The town hall is being hosted by lawmakers representing the Aiea and Pearl City areas: Sen. David Y. Ige, Senate President Donna Mercado Kim, Rep. Aaron Johanson, Rep. K. Mark Takai, Rep. Roy Takumi, Rep. Gregg Takayama and City Councilmembers Breene Harimoto and Carol Fukunaga.

2013 Legislative Session: State Senate Invests In Hawaii’s Future


HONOLULU– The Hawaii State Legislature has adjourned on this final day of the 2013 Legislative Session.  With a spirit of cooperativeness, civility, and compromise exercised by the Senate Committee on Ways and Means and the House Committee on Finance, the Hawaii State Budget, House Bill (HB) 200, was passed more than one week before the final day of the 2013 session.  The budget’s early passage allowed the Senate to carefully assess the needs of Hawaii residents and the direction of Hawaii’s government through bills pending in conference committees.

By providing positions and $18,811,090 in fiscal year (FY) 2013-2014 and $14,358,110 in FY2014-2015 to modernize the state’s information technology (IT) infrastructure, the Senate sought to encourage long-term planning and efficiency efforts to fundamentally change the character and delivery of government services.  $130M was appropriated for informational systems in various departments to streamline tax collections, maintain and share critical health information, and to provide for a more secure communication network for the islands.  To help protect the state’s information and data, the Senate passed SB 1003, authorizing the Chief Information Officer to conduct security audits to detect and prevent IT intrusions and theft of the public’s personal information.  Through passage of HB 632, the Senate seeks to promote more open and transparent government as set out in the State of Hawaii Business and Information Technology/Information Resource Management Plan.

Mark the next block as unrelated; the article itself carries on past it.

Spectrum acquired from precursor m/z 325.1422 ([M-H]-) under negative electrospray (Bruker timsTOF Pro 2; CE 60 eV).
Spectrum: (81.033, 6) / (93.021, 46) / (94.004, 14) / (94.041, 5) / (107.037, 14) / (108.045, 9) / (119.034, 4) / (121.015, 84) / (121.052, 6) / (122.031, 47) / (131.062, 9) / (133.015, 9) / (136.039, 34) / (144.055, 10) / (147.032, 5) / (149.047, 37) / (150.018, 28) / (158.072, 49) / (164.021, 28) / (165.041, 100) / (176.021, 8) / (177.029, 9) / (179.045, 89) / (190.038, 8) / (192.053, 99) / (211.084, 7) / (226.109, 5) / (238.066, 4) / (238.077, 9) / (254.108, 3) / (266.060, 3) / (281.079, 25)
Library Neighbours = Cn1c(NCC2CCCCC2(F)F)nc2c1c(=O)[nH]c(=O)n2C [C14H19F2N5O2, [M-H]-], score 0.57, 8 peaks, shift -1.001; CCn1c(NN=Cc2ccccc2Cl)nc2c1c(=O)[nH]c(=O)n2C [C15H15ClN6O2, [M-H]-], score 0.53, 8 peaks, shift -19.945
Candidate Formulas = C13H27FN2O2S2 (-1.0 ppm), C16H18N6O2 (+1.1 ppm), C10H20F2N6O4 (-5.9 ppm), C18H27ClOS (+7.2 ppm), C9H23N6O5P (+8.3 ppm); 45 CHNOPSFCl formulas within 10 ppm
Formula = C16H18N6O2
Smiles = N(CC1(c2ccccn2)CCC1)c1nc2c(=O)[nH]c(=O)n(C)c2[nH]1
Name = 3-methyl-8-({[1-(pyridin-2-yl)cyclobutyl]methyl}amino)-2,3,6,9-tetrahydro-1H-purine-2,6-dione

We are attempting to become more efficient in delivering government services through upgrading our antiquated IT infrastructure,” said Senate President Donna Mercado Kim. “Through refining a number of policies, government organizations also become more transparent and accountable to the public they serve.”

In addition to improving delivery of government services, the Legislature fulfilled its commitment to start prefunding unfunded liabilities pertaining to other post employment benefits.

The Legislature made appropriations to begin payment to these unfunded health benefit liabilities through HB 200 with $100M for FY14 and $117.4M for FY15.

Currently, the unfunded liabilities for the employer-union health benefits trust fund is $13.6 billion.  Paying down these liabilities will have a positive impact on the state’s bond rating and ensure that Hawaii’s future is not handicapped by increasingly burdensome debt.  Additionally, HB 546 will make Hawaii the first state in the nation to statutorily require payment of the annual required contribution for future public worker health benefits.